Wow. Cooked dinner/buffet for people on Friday night. Went to Visit the Otters on Saturday. Did exercise on Sunday. Very productive.
I did my usual trick of getting over-enthusiastic about cooking for people on Friday. A&M came over with Suzanne, who has been avoiding heavy food recently – so I started off with the intention of making a nearly-vegan buffet-type jobby. Then I discovered that actually, Suzanne is no longer avoiding as many foods as she was so I went a bit … enthusiastic. I made:
- Hummus, but without the tahini cos I didn’t have any (works better than I thought it would)
- Herbed white bean dip
- Roasted red pepper, onion, garlic and feta dip
- Stuffed mushrooms – seriously yummy. Stuffed with their own stems, an equal amount of fennel, sundried tomatoes, garlic, goats cheese and parmesan, flavoured with oregano and thyme, and held together with an egg. Just so I can remember
- A rather inspired grilled aubergine salad. I sliced an aubergine into thin ribbons, lengthways, and after salting drained it very well. I then cooked it in batches on a ridged grill pan and put it in a bowl in layers, interspersed with chopped chillies, fresh oregano and a generous drizzle of olive oil.
- Calzone, filled with mozzarella, tuna, fresh tomatoes (not sauce) and dill. Capers would have been nice, too.
- Polenta with garlic mushrooms in
- Salsa, in both hot and James-safe versions
- Marinated cauliflower and mushrooms, but, dumbass that I am, I left these in the fridge. D’oh!
I will confess that I did cheat on the breads and stuff, but hey, I only started cooking on Thursday night… 😉
Mole Hall is fantastically good. I’ve been kinda wanting to visit for ages (ever since the otters sent me a message in the local newspaper. They said they were waiting to see me. I hear and obey, o sleek ones…) At the same time, though, I was a bit worried that it might not be a good day out at all – that it would either be a zoo of the most depressing kind, or that the otters would be a total no-show, due to not really being in a zoo at all, but ‘known to live in that big pondy thing down there’. Boy was I wrong.
Most of their animals appear to be involved in captive breeding programmes – they have two species of otter, both of which are endangered. They have the North American River Otters, which are large and powerful, and the Oriental Small Clawed Otters, which are small and cute. The main otter enclosure has three adult North American otters; they are natural showmen! The apparent otter-in-charge has at some point lost about 2/3 of his tail. Doesn’t seem to bother him, though. He leads the other two in a fine show, up and down the pond, kind of a cross between synchronised swimming and follow my leader. They pause occasionally to pose for the cameras on the shore. Just one more encore, lads. Very sweet.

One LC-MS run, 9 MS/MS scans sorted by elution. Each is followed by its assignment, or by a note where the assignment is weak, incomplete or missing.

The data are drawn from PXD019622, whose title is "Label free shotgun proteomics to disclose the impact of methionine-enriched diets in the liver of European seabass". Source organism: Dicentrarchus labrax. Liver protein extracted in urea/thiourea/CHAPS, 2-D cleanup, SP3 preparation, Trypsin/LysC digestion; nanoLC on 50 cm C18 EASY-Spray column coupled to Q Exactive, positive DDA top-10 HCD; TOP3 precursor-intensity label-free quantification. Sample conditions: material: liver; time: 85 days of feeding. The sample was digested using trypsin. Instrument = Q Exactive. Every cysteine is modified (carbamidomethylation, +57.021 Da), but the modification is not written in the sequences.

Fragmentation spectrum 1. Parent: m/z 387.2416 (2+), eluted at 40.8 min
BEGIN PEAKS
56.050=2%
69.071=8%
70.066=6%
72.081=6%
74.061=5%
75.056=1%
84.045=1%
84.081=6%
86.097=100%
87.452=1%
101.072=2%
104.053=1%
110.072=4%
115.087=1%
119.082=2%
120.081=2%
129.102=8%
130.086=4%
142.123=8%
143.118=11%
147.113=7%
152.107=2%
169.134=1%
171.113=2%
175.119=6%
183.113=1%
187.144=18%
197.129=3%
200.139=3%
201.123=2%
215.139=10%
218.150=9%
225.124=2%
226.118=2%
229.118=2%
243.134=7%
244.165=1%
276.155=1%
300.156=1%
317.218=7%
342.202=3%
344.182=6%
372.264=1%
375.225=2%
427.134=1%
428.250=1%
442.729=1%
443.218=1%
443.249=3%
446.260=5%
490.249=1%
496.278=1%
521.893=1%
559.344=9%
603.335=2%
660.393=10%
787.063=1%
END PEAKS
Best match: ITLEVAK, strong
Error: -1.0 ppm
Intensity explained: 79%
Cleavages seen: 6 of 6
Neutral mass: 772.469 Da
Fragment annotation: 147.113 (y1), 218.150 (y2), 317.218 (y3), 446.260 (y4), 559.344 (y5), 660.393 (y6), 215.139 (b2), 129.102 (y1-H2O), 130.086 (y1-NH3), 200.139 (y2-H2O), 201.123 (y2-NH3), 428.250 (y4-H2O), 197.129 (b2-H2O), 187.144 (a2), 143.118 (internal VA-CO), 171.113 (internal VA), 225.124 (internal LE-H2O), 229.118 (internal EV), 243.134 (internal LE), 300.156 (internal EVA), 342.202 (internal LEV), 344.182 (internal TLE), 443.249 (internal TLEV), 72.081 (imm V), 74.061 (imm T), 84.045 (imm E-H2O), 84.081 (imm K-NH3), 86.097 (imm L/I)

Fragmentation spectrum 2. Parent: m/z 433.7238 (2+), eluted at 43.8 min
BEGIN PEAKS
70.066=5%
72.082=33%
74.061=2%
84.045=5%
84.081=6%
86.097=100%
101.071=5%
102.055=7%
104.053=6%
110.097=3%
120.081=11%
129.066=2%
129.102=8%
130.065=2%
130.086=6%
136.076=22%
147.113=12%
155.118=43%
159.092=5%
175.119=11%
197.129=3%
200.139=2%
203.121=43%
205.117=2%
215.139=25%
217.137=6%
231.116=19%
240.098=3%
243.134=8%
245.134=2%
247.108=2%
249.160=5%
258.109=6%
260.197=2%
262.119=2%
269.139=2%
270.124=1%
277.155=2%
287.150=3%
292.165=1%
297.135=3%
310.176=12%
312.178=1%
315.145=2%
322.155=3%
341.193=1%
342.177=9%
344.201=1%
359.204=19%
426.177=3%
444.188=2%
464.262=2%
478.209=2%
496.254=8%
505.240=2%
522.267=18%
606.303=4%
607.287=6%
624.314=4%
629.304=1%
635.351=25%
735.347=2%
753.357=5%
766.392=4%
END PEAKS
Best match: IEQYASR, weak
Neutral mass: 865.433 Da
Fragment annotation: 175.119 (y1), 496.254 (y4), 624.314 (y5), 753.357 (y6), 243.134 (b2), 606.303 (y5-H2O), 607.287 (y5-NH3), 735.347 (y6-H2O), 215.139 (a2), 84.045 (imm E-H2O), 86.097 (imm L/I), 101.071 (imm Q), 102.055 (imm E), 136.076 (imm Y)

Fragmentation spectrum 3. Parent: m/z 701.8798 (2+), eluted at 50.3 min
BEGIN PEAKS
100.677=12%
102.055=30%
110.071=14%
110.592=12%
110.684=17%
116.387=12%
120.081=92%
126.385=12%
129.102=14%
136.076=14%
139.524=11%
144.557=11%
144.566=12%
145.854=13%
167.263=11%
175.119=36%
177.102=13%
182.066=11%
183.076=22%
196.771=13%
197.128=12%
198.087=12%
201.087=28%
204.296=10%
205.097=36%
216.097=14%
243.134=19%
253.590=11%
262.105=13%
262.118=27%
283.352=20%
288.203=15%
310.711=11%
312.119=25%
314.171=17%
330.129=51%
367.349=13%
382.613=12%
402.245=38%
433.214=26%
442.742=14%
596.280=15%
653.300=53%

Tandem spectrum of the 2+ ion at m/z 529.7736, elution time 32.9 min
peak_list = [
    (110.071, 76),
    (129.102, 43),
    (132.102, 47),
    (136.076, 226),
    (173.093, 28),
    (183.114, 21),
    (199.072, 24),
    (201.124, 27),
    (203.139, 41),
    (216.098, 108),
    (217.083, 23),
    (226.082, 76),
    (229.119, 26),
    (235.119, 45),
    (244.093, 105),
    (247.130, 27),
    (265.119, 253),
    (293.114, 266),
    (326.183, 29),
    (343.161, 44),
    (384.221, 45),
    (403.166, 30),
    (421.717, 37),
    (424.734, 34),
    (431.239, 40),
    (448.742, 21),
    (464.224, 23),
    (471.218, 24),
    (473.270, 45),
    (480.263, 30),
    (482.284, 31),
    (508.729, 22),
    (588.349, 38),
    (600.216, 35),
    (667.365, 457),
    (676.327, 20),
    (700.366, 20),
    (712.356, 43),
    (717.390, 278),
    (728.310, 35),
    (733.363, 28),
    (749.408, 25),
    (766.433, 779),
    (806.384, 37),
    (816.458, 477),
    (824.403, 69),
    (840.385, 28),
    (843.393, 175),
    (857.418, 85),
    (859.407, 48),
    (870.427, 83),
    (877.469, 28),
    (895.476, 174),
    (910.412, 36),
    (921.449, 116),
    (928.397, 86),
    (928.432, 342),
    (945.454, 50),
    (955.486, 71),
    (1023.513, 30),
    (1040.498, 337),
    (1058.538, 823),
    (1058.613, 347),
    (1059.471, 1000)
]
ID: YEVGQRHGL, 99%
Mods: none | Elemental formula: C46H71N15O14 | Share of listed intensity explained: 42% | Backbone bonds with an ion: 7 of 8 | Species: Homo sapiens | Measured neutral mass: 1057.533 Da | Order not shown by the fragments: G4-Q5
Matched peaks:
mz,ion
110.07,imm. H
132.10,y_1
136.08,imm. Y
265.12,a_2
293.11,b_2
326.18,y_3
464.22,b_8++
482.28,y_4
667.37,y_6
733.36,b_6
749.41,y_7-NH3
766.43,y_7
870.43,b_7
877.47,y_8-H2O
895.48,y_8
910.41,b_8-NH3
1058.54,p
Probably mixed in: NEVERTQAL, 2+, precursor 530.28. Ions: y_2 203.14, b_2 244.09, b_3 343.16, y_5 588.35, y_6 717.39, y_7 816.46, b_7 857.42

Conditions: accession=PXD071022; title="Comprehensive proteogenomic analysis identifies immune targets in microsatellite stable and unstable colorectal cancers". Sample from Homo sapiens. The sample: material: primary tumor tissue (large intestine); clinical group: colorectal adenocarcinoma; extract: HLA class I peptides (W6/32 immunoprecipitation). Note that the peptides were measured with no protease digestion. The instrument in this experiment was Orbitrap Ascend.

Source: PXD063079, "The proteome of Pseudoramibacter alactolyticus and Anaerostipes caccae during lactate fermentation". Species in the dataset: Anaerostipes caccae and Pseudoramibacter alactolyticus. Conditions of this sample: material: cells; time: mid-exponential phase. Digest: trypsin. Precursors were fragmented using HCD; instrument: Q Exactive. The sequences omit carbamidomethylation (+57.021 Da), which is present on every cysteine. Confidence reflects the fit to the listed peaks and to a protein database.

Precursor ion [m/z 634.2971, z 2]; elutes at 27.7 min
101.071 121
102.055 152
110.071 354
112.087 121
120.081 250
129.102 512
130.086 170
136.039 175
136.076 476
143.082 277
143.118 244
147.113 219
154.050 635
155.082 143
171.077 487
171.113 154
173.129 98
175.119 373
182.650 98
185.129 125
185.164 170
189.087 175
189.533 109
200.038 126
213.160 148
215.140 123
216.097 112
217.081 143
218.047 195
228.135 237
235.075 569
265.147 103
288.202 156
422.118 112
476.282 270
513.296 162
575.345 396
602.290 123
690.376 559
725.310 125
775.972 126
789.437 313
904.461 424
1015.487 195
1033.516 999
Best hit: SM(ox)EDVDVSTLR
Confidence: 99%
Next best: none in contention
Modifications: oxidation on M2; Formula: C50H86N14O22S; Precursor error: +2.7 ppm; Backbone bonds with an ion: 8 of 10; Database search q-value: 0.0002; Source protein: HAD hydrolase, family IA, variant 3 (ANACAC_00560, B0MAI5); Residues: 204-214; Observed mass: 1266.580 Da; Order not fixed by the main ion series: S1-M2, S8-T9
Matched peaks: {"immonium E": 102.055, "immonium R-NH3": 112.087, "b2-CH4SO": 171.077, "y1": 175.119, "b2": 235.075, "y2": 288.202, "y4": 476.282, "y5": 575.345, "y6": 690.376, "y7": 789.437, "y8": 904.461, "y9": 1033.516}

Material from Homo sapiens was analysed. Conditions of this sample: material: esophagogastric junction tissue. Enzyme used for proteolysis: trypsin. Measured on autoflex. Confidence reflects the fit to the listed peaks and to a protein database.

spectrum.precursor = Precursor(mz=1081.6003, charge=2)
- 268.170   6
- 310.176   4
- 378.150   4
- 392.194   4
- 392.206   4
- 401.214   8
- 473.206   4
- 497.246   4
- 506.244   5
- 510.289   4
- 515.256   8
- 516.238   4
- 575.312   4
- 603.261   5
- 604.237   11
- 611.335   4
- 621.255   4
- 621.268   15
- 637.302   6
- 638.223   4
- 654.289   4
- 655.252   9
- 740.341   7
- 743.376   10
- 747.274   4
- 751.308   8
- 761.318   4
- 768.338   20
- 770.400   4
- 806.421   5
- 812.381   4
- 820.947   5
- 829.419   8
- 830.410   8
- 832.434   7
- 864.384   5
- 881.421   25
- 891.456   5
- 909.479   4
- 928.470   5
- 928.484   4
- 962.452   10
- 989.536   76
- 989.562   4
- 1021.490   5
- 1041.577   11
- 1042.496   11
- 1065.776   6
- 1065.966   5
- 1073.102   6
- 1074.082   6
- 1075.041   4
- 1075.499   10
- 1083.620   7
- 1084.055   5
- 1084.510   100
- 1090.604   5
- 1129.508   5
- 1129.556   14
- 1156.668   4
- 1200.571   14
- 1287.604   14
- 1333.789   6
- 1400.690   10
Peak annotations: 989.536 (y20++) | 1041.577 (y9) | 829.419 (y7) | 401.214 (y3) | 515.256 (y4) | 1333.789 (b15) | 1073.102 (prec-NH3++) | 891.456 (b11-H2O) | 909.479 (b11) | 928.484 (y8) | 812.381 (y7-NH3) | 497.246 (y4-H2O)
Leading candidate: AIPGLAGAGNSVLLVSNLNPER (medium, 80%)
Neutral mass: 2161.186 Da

There was also a mother otter and her single cub, born in March this year, in a separate enclosure. They are segregated because apparently the mother otter is very aggressive at this time. The cub had first emerged from the holt in May, and was extremely enthusiastic about playing in the small pond in the enclosure. Mum-otter wasn’t too happy about this; she was remarkably watchful of her baby, walking all round, standing up to check on him, grunting and grumbling continuously. Given that his favourite game appeared to be chasing his own tail, on his back, under water, I can hardly blame her, although I think she was more worried about the humans cooing over her baby, as the pond was very close to the enclosure edge.
Oriental small clawed otters are the smallest otter species, and live in swampy, rather than deep, water. Apparently, they ‘feel’ for their prey, rather than relying on their eyesight to spot it; something I can relate to, having been on the occasional dive with ridiculously low visibility. This behaviour was quite noticeable in one of their pair of otters at feeding time; rather than poking her head into the feed bowl, she almost looked away, and patted around with her paws in the bowl until she located something that (presumably) felt good to her. These otters have evolved to have very touch-sensitive paws, with shorter claws and less pronounced webbing than most otter species. Very, very cute indeed.
Go see the gallery for more pics (including the baby guinea pig). Go visit Mole Hall, it’s good.
I did a long bike ride on Sunday, all by myself. From King’s Hedges, I went up the A10 to Waterbeach (takes about 20 mins, but is boring and a bit stressful due to it being the A10). Just past the Slap Up, I turned left towards Landbeach, and continued through up to Cottenham. This was probably the prettiest bit of the ride; pleasant country roads with waving fields of grain. It took about 40 minutes total to get to Cottenham (this is the long way round, though).
I pootled around Cottenham for a while, because I can never remember how it fits together, and then headed back towards Histon. In Histon, I turned towards Impington and Milton, which brings you out on Butts Lane, just by the recycling centre (aka the tip). From there, I just went back over the A14 and home again. No idea how long it is in miles, but the whole lot took about an hour and a half, and left me feeling quite smug and virtuous, not to mention pleased that I’ve actually managed to take advantage of some of the lovely weather we’ve been having.
Given that this spurt of exercise was performed on top of a weights workout in the morning, and that the whole lot was finished around half two in the afternoon, I didn’t do much for the rest of the day. Sadly, this meant that I didn’t feel up to the proposed skate in the evening, although the curry didn’t pose the same problems. Ahh, well, next weekend, maybe.